Power distributors that fail to supply the required quantum of electricity under the new service reflective tariff regime will compensate the affected consumers for defaulting in service delivery.
According to the Nigerian Electricity Regulatory Commission, all Discos committed to delivering agreed quantum of power to customers in various categories beginning from September 1, 2020 when the new service reflective tariff regime started.
It was also gathered that the NERC would start monitoring the Discos on a monthly basis to ensure compliance by the power firms in terms of meeting the agreement.
The Vice Chairman, NERC, who doubles as commissioner at the commission, Sanusi Garba, told our correspondent in Abuja that the regulator had deployed a mechanism to monitor the Discos.
He said the service reflective tariff, which took effect on September 1, 2020, before it was suspended for 14 days after an agreement between the Federal Government and labour unions, would ensure that customers of distribution companies paid for what they consumed.
He said, “The commission has come forward to say tariffs will be service based, meaning that you will pay your rates in correlation with the level of service you get.
“Now, obviously the commission has its own mechanism for monitoring the performance of the Discos. This is because if a Disco says you are in Band C, it means the Disco is committed to giving you between 12 to 16 hours as minimum.”
Garba added, “So the role of the commission is to monitor and at the end of the month to determine which Disco has complied with their service commitment or not.
“And consumers will be compensated for failure to deliver on that service. We do not expect consumers to start putting gadgets to monitor electricity.”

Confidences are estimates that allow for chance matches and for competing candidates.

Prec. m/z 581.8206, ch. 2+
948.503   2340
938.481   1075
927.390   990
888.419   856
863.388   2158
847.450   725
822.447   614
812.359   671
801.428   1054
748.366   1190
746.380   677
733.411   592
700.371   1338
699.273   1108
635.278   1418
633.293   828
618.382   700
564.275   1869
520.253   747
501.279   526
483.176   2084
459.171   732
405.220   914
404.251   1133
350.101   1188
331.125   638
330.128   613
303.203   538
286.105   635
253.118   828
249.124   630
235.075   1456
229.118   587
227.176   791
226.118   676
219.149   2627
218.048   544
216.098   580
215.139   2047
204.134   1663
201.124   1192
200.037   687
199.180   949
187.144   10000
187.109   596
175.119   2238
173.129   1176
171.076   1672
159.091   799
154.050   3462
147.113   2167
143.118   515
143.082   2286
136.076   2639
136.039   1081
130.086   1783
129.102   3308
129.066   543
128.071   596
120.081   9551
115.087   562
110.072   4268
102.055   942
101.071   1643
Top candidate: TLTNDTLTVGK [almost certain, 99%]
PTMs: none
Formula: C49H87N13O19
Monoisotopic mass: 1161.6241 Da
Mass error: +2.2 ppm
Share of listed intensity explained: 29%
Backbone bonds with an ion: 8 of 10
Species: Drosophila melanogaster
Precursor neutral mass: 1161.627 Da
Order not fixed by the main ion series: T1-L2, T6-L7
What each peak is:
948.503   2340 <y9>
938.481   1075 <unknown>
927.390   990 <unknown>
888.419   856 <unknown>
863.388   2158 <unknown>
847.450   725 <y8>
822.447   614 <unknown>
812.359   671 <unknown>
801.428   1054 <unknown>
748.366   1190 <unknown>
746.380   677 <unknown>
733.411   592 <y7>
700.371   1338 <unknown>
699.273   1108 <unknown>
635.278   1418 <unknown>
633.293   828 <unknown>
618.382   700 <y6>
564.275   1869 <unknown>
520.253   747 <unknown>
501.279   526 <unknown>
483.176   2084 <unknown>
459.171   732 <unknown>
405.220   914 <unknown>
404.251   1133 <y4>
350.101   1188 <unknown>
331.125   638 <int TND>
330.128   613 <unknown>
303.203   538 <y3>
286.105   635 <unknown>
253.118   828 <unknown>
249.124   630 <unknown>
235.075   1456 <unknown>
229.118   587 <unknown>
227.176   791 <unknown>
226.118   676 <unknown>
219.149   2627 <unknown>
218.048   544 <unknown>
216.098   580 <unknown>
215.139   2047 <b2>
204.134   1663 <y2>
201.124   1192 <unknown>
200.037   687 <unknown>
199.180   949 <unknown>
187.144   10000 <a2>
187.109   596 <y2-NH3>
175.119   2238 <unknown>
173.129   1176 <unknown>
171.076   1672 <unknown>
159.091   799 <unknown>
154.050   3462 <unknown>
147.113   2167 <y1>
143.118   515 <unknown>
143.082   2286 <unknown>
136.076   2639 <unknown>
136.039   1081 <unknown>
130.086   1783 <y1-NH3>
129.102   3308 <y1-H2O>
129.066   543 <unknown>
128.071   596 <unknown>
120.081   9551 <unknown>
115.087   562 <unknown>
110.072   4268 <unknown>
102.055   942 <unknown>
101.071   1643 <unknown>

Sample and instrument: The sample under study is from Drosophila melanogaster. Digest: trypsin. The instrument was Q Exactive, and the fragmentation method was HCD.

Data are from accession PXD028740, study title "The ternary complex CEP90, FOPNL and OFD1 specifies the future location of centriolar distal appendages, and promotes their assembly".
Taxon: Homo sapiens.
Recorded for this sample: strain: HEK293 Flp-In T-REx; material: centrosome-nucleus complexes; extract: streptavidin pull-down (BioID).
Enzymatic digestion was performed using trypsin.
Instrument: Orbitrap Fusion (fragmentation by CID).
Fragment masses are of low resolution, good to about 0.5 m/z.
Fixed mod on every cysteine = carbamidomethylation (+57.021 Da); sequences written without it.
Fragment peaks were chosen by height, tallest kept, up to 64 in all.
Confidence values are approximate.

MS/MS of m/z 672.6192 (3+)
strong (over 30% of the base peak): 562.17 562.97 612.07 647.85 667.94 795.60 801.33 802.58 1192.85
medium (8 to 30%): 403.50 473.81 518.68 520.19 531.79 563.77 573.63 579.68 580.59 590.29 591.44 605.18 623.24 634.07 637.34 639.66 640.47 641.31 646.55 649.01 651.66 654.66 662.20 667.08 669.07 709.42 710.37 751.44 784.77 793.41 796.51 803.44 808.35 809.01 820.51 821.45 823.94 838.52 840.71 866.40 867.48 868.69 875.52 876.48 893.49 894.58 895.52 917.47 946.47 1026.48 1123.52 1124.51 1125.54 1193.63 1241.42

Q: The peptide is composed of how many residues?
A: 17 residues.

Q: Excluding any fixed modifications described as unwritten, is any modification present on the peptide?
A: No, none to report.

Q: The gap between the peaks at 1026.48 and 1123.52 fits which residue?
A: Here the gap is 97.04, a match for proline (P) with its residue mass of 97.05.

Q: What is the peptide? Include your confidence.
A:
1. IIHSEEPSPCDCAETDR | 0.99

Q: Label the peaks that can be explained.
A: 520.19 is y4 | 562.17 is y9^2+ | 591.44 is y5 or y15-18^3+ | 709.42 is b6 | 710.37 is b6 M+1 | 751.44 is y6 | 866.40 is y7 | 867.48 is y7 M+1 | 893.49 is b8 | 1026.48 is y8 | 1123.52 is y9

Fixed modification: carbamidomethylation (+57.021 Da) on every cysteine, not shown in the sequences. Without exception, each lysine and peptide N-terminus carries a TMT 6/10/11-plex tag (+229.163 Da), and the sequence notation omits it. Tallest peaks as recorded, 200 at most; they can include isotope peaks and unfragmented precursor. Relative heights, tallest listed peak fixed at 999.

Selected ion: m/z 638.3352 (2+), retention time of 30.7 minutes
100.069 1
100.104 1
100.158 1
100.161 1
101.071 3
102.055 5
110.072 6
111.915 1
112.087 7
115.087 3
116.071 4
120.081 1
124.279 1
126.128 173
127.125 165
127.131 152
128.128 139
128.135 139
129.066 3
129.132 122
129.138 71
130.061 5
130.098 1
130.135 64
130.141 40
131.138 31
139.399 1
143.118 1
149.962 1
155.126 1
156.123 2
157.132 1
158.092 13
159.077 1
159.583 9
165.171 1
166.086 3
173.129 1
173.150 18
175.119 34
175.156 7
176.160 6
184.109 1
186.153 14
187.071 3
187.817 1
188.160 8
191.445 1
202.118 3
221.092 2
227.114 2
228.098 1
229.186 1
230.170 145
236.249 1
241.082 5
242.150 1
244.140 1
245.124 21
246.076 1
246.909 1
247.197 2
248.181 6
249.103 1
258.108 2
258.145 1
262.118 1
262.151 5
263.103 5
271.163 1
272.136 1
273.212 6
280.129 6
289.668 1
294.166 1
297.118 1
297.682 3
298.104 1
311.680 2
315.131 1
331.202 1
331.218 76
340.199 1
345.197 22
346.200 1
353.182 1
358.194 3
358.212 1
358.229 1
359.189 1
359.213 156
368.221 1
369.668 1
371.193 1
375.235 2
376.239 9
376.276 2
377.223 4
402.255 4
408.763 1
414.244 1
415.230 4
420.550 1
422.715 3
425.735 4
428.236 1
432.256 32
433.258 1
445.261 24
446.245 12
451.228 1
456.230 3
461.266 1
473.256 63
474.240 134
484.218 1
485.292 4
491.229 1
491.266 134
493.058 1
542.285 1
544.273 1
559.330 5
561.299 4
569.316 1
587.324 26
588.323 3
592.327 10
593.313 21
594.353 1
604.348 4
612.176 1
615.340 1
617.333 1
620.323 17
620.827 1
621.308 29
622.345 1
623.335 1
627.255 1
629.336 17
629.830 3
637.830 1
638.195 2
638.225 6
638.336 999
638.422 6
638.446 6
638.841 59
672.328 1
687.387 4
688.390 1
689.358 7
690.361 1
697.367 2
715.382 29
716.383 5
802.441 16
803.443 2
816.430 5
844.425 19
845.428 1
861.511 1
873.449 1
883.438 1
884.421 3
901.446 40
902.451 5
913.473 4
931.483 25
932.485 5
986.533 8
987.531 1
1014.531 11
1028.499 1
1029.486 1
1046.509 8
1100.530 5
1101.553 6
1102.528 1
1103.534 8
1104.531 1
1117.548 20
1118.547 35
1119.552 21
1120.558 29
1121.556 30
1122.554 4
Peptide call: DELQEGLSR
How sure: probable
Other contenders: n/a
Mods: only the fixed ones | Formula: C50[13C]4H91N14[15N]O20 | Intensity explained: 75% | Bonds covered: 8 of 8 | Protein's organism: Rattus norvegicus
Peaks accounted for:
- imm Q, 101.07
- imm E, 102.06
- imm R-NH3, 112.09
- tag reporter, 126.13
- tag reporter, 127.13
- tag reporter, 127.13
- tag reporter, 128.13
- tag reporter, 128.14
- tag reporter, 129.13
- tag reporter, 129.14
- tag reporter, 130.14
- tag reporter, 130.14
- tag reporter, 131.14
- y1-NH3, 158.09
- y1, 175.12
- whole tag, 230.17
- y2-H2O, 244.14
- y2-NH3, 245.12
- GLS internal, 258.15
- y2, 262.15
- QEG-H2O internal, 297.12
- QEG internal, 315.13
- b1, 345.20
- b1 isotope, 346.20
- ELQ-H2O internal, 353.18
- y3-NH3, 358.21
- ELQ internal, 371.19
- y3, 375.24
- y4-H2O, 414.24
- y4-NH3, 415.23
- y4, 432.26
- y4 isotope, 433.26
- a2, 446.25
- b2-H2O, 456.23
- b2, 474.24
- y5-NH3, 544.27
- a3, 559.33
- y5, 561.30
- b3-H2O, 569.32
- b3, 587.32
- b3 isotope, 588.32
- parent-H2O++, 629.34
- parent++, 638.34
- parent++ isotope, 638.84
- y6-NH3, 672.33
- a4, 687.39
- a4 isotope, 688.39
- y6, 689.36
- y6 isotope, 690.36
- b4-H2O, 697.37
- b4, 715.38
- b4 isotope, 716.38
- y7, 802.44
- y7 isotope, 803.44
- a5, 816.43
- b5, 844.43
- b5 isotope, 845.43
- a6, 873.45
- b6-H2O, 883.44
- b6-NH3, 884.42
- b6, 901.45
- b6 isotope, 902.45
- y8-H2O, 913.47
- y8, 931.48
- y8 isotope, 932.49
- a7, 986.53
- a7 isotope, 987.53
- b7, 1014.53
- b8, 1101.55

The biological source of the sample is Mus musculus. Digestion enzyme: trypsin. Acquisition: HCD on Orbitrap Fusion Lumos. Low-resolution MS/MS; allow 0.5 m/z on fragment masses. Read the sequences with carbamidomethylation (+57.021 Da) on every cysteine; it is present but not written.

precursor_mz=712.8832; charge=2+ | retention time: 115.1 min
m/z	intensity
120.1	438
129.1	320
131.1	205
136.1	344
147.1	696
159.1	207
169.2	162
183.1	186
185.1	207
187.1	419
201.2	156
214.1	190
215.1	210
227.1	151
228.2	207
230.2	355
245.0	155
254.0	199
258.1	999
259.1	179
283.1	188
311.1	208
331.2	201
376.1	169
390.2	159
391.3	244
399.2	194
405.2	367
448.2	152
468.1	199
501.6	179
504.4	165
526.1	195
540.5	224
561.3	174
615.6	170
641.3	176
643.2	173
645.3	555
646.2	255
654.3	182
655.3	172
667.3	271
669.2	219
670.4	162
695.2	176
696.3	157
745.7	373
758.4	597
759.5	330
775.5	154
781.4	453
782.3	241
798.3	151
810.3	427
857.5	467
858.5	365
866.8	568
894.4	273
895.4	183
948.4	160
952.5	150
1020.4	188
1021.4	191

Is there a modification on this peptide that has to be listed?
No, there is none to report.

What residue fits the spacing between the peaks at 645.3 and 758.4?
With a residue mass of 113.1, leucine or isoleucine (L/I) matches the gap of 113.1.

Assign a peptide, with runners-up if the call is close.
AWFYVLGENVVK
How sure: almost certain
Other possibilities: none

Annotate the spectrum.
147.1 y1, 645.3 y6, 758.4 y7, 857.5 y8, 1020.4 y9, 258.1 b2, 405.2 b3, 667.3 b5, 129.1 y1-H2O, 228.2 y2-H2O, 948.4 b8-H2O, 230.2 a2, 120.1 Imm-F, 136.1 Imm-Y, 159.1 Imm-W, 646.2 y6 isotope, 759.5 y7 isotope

He explained that the monitoring was on the basis of clusters, as the commission would monitor all consumers in a particular area, for instance, those on Bands A, B or C.
“Then the commission now determines whether the Disco has complied or not,” Garba stated.
He said the NERC would not expect consumers to be the ones to monitor compliance by Discos.
“Of course, if a consumer believes that there has been service failure, you follow the normal processes of complain and the commission will step in to resolve the issue,” the NERC vice chairman stated.
When told that many consumers do not have the required meters to make the right tariff payments, Garba said government was working towards providing funding for meters.
He said, “On the issue of metering and the concern that consumers don’t have meters, I’m sure you are aware that the commission issued an order capping the amount of energy that an unmetered customer should be billed.
“That was designed to make all Discos to expedite the process of providing meters to all consumers because that is the way the electricity business is designed to run.”
He added, “Now in also approving this rates review, the President directed that financing should be put on the table so that all consumers are metered much faster than the rate that Discos can raise financing.”
Garba said the commission was now looking at the timelines, the rates, installation rates, specifications, etc., in order to make the story of estimated billing a thing of the past.